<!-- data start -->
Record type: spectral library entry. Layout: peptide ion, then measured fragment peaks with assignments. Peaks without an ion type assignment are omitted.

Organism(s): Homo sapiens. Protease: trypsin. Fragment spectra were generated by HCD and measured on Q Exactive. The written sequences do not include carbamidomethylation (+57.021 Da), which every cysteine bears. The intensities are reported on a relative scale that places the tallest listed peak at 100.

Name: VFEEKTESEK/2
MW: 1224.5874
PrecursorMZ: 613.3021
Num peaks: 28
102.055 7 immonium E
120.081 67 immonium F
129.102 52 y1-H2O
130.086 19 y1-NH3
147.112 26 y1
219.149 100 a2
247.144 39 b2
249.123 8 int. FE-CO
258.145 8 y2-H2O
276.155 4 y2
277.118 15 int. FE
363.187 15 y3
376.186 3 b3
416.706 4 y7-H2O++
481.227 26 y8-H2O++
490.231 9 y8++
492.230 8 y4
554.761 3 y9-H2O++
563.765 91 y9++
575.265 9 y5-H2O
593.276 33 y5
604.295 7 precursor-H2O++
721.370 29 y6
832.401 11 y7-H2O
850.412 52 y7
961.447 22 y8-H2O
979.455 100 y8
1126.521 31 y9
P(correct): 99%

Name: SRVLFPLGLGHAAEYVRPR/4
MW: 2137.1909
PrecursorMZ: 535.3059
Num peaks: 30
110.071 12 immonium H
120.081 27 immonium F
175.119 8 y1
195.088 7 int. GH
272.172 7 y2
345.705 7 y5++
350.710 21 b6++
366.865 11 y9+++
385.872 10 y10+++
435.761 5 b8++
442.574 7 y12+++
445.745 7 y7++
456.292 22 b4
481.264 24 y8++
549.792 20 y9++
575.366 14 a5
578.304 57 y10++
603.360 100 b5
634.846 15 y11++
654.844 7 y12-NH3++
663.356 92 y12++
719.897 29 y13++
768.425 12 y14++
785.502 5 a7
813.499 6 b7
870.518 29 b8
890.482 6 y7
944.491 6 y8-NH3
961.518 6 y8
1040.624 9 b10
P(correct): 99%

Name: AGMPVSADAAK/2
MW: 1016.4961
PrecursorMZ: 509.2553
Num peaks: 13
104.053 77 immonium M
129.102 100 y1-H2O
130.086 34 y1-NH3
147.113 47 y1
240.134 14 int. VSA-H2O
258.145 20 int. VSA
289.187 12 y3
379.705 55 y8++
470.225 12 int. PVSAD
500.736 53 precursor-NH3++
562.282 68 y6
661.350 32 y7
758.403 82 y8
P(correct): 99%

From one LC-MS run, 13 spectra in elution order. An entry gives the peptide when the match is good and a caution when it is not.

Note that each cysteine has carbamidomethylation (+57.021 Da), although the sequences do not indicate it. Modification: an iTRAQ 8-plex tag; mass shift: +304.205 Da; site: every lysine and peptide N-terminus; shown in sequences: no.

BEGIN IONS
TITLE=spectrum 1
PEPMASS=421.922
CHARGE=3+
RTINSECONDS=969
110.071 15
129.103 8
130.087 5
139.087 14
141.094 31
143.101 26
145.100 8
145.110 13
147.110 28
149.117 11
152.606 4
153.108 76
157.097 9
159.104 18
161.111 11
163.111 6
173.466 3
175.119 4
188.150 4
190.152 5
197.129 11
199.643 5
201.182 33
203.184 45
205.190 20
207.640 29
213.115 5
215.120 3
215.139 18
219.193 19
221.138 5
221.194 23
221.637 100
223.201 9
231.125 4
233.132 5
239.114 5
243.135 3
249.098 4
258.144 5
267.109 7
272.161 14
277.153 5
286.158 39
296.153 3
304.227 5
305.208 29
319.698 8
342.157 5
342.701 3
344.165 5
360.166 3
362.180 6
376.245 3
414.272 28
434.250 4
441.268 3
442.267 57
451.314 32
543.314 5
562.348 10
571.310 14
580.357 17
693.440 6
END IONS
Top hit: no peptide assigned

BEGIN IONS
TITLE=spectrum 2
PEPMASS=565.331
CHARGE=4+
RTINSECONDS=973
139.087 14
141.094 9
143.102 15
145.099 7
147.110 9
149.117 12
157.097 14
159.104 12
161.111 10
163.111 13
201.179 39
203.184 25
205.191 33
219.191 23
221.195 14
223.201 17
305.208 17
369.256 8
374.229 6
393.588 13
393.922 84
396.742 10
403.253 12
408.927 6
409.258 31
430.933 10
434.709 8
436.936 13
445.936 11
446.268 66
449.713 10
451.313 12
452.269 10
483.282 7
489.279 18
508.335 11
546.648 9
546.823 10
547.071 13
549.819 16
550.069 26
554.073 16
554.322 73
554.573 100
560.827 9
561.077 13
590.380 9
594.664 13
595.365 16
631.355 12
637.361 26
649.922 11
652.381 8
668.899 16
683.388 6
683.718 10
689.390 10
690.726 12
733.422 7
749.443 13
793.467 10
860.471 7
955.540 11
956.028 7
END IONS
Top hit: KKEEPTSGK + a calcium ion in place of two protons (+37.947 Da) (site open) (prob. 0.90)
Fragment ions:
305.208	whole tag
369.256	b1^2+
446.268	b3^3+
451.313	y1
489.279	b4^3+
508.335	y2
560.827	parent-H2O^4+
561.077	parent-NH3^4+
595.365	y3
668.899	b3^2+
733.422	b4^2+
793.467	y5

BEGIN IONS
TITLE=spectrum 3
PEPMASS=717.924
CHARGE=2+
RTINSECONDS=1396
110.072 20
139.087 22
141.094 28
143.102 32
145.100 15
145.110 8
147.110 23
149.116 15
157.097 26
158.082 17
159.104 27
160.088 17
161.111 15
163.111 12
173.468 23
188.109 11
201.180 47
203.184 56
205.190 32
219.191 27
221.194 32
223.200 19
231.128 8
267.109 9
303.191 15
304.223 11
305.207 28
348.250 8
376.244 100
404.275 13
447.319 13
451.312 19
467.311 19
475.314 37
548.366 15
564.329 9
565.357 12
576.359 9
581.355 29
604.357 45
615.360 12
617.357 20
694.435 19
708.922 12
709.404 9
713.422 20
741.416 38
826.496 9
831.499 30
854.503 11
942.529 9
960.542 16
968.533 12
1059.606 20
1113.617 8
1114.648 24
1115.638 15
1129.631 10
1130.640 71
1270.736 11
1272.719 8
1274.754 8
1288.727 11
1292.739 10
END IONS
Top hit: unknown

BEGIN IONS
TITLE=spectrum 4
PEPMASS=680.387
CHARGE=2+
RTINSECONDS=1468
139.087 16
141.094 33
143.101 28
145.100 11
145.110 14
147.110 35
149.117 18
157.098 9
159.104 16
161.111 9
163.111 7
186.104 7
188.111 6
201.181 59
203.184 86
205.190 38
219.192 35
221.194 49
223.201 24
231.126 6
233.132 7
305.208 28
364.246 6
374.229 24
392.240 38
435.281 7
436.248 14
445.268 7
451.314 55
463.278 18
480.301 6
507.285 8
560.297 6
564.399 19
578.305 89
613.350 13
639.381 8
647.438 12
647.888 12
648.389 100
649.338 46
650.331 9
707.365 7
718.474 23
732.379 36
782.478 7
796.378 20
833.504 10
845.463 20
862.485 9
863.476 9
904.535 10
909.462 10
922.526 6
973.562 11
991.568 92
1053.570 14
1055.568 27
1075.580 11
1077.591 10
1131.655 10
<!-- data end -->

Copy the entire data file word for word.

Record type: spectral library entry. Layout: peptide ion, then measured fragment peaks with assignments. Peaks without an ion type assignment are omitted.

Organism(s): Homo sapiens. Protease: trypsin. Fragment spectra were generated by HCD and measured on Q Exactive. The written sequences do not include carbamidomethylation (+57.021 Da), which every cysteine bears. The intensities are reported on a relative scale that places the tallest listed peak at 100.

Name: VFEEKTESEK/2
MW: 1224.5874
PrecursorMZ: 613.3021
Num peaks: 28
102.055 7 immonium E
120.081 67 immonium F
129.102 52 y1-H2O
130.086 19 y1-NH3
147.112 26 y1
219.149 100 a2
247.144 39 b2
249.123 8 int. FE-CO
258.145 8 y2-H2O
276.155 4 y2
277.118 15 int. FE
363.187 15 y3
376.186 3 b3
416.706 4 y7-H2O++
481.227 26 y8-H2O++
490.231 9 y8++
492.230 8 y4
554.761 3 y9-H2O++
563.765 91 y9++
575.265 9 y5-H2O
593.276 33 y5
604.295 7 precursor-H2O++
721.370 29 y6
832.401 11 y7-H2O
850.412 52 y7
961.447 22 y8-H2O
979.455 100 y8
1126.521 31 y9
P(correct): 99%

Name: SRVLFPLGLGHAAEYVRPR/4
MW: 2137.1909
PrecursorMZ: 535.3059
Num peaks: 30
110.071 12 immonium H
120.081 27 immonium F
175.119 8 y1
195.088 7 int. GH
272.172 7 y2
345.705 7 y5++
350.710 21 b6++
366.865 11 y9+++
385.872 10 y10+++
435.761 5 b8++
442.574 7 y12+++
445.745 7 y7++
456.292 22 b4
481.264 24 y8++
549.792 20 y9++
575.366 14 a5
578.304 57 y10++
603.360 100 b5
634.846 15 y11++
654.844 7 y12-NH3++
663.356 92 y12++
719.897 29 y13++
768.425 12 y14++
785.502 5 a7
813.499 6 b7
870.518 29 b8
890.482 6 y7
944.491 6 y8-NH3
961.518 6 y8
1040.624 9 b10
P(correct): 99%

Name: AGMPVSADAAK/2
MW: 1016.4961
PrecursorMZ: 509.2553
Num peaks: 13
104.053 77 immonium M
129.102 100 y1-H2O
130.086 34 y1-NH3
147.113 47 y1
240.134 14 int. VSA-H2O
258.145 20 int. VSA
289.187 12 y3
379.705 55 y8++
470.225 12 int. PVSAD
500.736 53 precursor-NH3++
562.282 68 y6
661.350 32 y7
758.403 82 y8
P(correct): 99%

From one LC-MS run, 13 spectra in elution order. An entry gives the peptide when the match is good and a caution when it is not.

Note that each cysteine has carbamidomethylation (+57.021 Da), although the sequences do not indicate it. Modification: an iTRAQ 8-plex tag; mass shift: +304.205 Da; site: every lysine and peptide N-terminus; shown in sequences: no.

BEGIN IONS
TITLE=spectrum 1
PEPMASS=421.922
CHARGE=3+
RTINSECONDS=969
110.071 15
129.103 8
130.087 5
139.087 14
141.094 31
143.101 26
145.100 8
145.110 13
147.110 28
149.117 11
152.606 4
153.108 76
157.097 9
159.104 18
161.111 11
163.111 6
173.466 3
175.119 4
188.150 4
190.152 5
197.129 11
199.643 5
201.182 33
203.184 45
205.190 20
207.640 29
213.115 5
215.120 3
215.139 18
219.193 19
221.138 5
221.194 23
221.637 100
223.201 9
231.125 4
233.132 5
239.114 5
243.135 3
249.098 4
258.144 5
267.109 7
272.161 14
277.153 5
286.158 39
296.153 3
304.227 5
305.208 29
319.698 8
342.157 5
342.701 3
344.165 5
360.166 3
362.180 6
376.245 3
414.272 28
434.250 4
441.268 3
442.267 57
451.314 32
543.314 5
562.348 10
571.310 14
580.357 17
693.440 6
END IONS
Top hit: no peptide assigned

BEGIN IONS
TITLE=spectrum 2
PEPMASS=565.331
CHARGE=4+
RTINSECONDS=973
139.087 14
141.094 9
143.102 15
145.099 7
147.110 9
149.117 12
157.097 14
159.104 12
161.111 10
163.111 13
201.179 39
203.184 25
205.191 33
219.191 23
221.195 14
223.201 17
305.208 17
369.256 8
374.229 6
393.588 13
393.922 84
396.742 10
403.253 12
408.927 6
409.258 31
430.933 10
434.709 8
436.936 13
445.936 11
446.268 66
449.713 10
451.313 12
452.269 10
483.282 7
489.279 18
508.335 11
546.648 9
546.823 10
547.071 13
549.819 16
550.069 26
554.073 16
554.322 73
554.573 100
560.827 9
561.077 13
590.380 9
594.664 13
595.365 16
631.355 12
637.361 26
649.922 11
652.381 8
668.899 16
683.388 6
683.718 10
689.390 10
690.726 12
733.422 7
749.443 13
793.467 10
860.471 7
955.540 11
956.028 7
END IONS
Top hit: KKEEPTSGK + a calcium ion in place of two protons (+37.947 Da) (site open) (prob. 0.90)
Fragment ions:
305.208	whole tag
369.256	b1^2+
446.268	b3^3+
451.313	y1
489.279	b4^3+
508.335	y2
560.827	parent-H2O^4+
561.077	parent-NH3^4+
595.365	y3
668.899	b3^2+
733.422	b4^2+
793.467	y5

BEGIN IONS
TITLE=spectrum 3
PEPMASS=717.924
CHARGE=2+
RTINSECONDS=1396
110.072 20
139.087 22
141.094 28
143.102 32
145.100 15
145.110 8
147.110 23
149.116 15
157.097 26
158.082 17
159.104 27
160.088 17
161.111 15
163.111 12
173.468 23
188.109 11
201.180 47
203.184 56
205.190 32
219.191 27
221.194 32
223.200 19
231.128 8
267.109 9
303.191 15
304.223 11
305.207 28
348.250 8
376.244 100
404.275 13
447.319 13
451.312 19
467.311 19
475.314 37
548.366 15
564.329 9
565.357 12
576.359 9
581.355 29
604.357 45
615.360 12
617.357 20
694.435 19
708.922 12
709.404 9
713.422 20
741.416 38
826.496 9
831.499 30
854.503 11
942.529 9
960.542 16
968.533 12
1059.606 20
1113.617 8
1114.648 24
1115.638 15
1129.631 10
1130.640 71
1270.736 11
1272.719 8
1274.754 8
1288.727 11
1292.739 10
END IONS
Top hit: unknown

BEGIN IONS
TITLE=spectrum 4
PEPMASS=680.387
CHARGE=2+
RTINSECONDS=1468
139.087 16
141.094 33
143.101 28
145.100 11
145.110 14
147.110 35
149.117 18
157.098 9
159.104 16
161.111 9
163.111 7
186.104 7
188.111 6
201.181 59
203.184 86
205.190 38
219.192 35
221.194 49
223.201 24
231.126 6
233.132 7
305.208 28
364.246 6
374.229 24
392.240 38
435.281 7
436.248 14
445.268 7
451.314 55
463.278 18
480.301 6
507.285 8
560.297 6
564.399 19
578.305 89
613.350 13
639.381 8
647.438 12
647.888 12
648.389 100
649.338 46
650.331 9
707.365 7
718.474 23
732.379 36
782.478 7
796.378 20
833.504 10
845.463 20
862.485 9
863.476 9
904.535 10
909.462 10
922.526 6
973.562 11
991.568 92
1053.570 14
1055.568 27
1075.580 11
1077.591 10
1131.655 10